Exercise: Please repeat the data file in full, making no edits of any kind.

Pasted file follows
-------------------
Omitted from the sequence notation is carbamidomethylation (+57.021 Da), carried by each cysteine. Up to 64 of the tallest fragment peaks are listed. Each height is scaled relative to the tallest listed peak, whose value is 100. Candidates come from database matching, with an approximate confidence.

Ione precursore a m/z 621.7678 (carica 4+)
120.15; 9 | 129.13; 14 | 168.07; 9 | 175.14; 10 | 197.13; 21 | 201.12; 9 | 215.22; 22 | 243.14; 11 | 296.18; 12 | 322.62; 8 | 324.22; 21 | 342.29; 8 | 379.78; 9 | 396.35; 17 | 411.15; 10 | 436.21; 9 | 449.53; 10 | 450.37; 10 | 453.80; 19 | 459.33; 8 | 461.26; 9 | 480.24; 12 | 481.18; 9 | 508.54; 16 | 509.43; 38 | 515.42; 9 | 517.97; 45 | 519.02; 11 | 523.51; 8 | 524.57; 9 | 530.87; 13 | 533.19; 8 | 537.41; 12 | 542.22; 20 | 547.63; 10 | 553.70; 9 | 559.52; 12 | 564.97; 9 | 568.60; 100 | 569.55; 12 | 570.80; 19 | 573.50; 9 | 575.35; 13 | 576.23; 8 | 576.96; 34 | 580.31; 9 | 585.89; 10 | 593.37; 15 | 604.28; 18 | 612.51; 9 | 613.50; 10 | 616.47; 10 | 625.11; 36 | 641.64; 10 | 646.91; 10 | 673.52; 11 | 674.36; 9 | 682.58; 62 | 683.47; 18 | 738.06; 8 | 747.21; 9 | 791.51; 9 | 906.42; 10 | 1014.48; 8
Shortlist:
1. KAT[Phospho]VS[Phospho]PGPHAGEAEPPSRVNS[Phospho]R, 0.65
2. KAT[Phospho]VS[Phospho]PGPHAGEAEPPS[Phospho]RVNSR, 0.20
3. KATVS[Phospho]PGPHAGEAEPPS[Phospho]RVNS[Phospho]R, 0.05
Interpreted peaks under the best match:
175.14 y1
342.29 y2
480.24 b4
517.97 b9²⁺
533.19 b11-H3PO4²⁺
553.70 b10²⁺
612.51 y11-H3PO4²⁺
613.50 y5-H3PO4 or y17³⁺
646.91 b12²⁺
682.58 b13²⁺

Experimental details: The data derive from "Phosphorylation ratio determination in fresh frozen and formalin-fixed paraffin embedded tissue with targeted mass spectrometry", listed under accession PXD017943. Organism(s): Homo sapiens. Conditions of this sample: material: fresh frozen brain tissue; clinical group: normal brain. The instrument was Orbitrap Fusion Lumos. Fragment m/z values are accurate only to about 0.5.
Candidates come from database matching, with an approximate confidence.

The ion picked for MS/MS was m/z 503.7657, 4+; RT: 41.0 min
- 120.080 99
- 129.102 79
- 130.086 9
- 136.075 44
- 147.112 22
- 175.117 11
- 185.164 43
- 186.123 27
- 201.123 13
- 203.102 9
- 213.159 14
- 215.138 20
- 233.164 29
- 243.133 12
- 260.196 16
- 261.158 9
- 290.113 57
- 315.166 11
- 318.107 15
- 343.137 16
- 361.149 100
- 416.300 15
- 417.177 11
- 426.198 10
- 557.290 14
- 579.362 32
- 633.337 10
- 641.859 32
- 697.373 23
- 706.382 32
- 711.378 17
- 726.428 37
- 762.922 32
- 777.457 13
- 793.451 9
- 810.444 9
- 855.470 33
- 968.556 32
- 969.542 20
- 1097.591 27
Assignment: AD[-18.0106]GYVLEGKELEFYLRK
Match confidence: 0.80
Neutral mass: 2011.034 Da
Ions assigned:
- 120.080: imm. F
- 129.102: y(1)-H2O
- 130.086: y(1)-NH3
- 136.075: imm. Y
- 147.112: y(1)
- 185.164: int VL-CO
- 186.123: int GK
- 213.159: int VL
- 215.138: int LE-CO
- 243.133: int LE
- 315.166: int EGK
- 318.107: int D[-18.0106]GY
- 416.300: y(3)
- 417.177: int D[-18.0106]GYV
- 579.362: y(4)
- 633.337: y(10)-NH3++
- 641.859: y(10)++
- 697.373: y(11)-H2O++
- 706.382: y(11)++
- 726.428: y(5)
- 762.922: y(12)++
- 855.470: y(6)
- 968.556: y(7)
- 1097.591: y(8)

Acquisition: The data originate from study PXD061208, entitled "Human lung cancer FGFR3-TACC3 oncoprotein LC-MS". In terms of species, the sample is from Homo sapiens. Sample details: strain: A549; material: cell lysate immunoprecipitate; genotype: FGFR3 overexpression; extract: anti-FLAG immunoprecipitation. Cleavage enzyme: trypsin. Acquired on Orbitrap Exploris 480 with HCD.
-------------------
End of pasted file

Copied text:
Omitted from the sequence notation is carbamidomethylation (+57.021 Da), carried by each cysteine. Up to 64 of the tallest fragment peaks are listed. Each height is scaled relative to the tallest listed peak, whose value is 100. Candidates come from database matching, with an approximate confidence.

Ione precursore a m/z 621.7678 (carica 4+)
120.15; 9 | 129.13; 14 | 168.07; 9 | 175.14; 10 | 197.13; 21 | 201.12; 9 | 215.22; 22 | 243.14; 11 | 296.18; 12 | 322.62; 8 | 324.22; 21 | 342.29; 8 | 379.78; 9 | 396.35; 17 | 411.15; 10 | 436.21; 9 | 449.53; 10 | 450.37; 10 | 453.80; 19 | 459.33; 8 | 461.26; 9 | 480.24; 12 | 481.18; 9 | 508.54; 16 | 509.43; 38 | 515.42; 9 | 517.97; 45 | 519.02; 11 | 523.51; 8 | 524.57; 9 | 530.87; 13 | 533.19; 8 | 537.41; 12 | 542.22; 20 | 547.63; 10 | 553.70; 9 | 559.52; 12 | 564.97; 9 | 568.60; 100 | 569.55; 12 | 570.80; 19 | 573.50; 9 | 575.35; 13 | 576.23; 8 | 576.96; 34 | 580.31; 9 | 585.89; 10 | 593.37; 15 | 604.28; 18 | 612.51; 9 | 613.50; 10 | 616.47; 10 | 625.11; 36 | 641.64; 10 | 646.91; 10 | 673.52; 11 | 674.36; 9 | 682.58; 62 | 683.47; 18 | 738.06; 8 | 747.21; 9 | 791.51; 9 | 906.42; 10 | 1014.48; 8
Shortlist:
1. KAT[Phospho]VS[Phospho]PGPHAGEAEPPSRVNS[Phospho]R, 0.65
2. KAT[Phospho]VS[Phospho]PGPHAGEAEPPS[Phospho]RVNSR, 0.20
3. KATVS[Phospho]PGPHAGEAEPPS[Phospho]RVNS[Phospho]R, 0.05
Interpreted peaks under the best match:
175.14 y1
342.29 y2
480.24 b4
517.97 b9²⁺
533.19 b11-H3PO4²⁺
553.70 b10²⁺
612.51 y11-H3PO4²⁺
613.50 y5-H3PO4 or y17³⁺
646.91 b12²⁺
682.58 b13²⁺

Experimental details: The data derive from "Phosphorylation ratio determination in fresh frozen and formalin-fixed paraffin embedded tissue with targeted mass spectrometry", listed under accession PXD017943. Organism(s): Homo sapiens. Conditions of this sample: material: fresh frozen brain tissue; clinical group: normal brain. The instrument was Orbitrap Fusion Lumos. Fragment m/z values are accurate only to about 0.5.
Candidates come from database matching, with an approximate confidence.

The ion picked for MS/MS was m/z 503.7657, 4+; RT: 41.0 min
- 120.080 99
- 129.102 79
- 130.086 9
- 136.075 44
- 147.112 22
- 175.117 11
- 185.164 43
- 186.123 27
- 201.123 13
- 203.102 9
- 213.159 14
- 215.138 20
- 233.164 29
- 243.133 12
- 260.196 16
- 261.158 9
- 290.113 57
- 315.166 11
- 318.107 15
- 343.137 16
- 361.149 100
- 416.300 15
- 417.177 11
- 426.198 10
- 557.290 14
- 579.362 32
- 633.337 10
- 641.859 32
- 697.373 23
- 706.382 32
- 711.378 17
- 726.428 37
- 762.922 32
- 777.457 13
- 793.451 9
- 810.444 9
- 855.470 33
- 968.556 32
- 969.542 20
- 1097.591 27
Assignment: AD[-18.0106]GYVLEGKELEFYLRK
Match confidence: 0.80
Neutral mass: 2011.034 Da
Ions assigned:
- 120.080: imm. F
- 129.102: y(1)-H2O
- 130.086: y(1)-NH3
- 136.075: imm. Y
- 147.112: y(1)
- 185.164: int VL-CO
- 186.123: int GK
- 213.159: int VL
- 215.138: int LE-CO
- 243.133: int LE
- 315.166: int EGK
- 318.107: int D[-18.0106]GY
- 416.300: y(3)
- 417.177: int D[-18.0106]GYV
- 579.362: y(4)
- 633.337: y(10)-NH3++
- 641.859: y(10)++
- 697.373: y(11)-H2O++
- 706.382: y(11)++
- 726.428: y(5)
- 762.922: y(12)++
- 855.470: y(6)
- 968.556: y(7)
- 1097.591: y(8)

Acquisition: The data originate from study PXD061208, entitled "Human lung cancer FGFR3-TACC3 oncoprotein LC-MS". In terms of species, the sample is from Homo sapiens. Sample details: strain: A549; material: cell lysate immunoprecipitate; genotype: FGFR3 overexpression; extract: anti-FLAG immunoprecipitation. Cleavage enzyme: trypsin. Acquired on Orbitrap Exploris 480 with HCD.